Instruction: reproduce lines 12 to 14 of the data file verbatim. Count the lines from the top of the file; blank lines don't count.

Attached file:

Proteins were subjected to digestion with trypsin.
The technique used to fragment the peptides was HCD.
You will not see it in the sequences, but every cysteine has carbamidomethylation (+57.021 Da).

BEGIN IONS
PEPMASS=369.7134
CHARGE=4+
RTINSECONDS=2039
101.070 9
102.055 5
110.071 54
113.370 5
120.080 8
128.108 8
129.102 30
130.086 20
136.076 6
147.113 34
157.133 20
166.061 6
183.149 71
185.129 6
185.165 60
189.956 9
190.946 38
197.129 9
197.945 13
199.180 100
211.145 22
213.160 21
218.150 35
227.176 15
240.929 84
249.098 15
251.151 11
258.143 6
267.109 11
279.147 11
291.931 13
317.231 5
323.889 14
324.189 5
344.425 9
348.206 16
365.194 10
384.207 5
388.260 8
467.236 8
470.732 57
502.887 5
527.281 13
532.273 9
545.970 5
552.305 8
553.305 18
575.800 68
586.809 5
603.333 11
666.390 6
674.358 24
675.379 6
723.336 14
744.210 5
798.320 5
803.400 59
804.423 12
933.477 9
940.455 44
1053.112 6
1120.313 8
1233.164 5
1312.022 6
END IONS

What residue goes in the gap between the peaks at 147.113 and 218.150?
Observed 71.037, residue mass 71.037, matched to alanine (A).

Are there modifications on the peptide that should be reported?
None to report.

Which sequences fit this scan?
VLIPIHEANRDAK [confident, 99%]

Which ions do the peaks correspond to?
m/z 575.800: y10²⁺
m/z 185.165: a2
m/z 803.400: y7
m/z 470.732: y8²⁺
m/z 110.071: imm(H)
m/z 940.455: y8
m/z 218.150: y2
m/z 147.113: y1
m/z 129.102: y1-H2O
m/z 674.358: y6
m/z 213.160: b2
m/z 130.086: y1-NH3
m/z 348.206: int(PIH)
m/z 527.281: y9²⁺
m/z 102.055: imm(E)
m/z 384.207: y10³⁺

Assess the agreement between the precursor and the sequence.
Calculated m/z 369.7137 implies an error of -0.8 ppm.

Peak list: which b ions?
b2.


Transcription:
120.080 8
128.108 8
129.102 30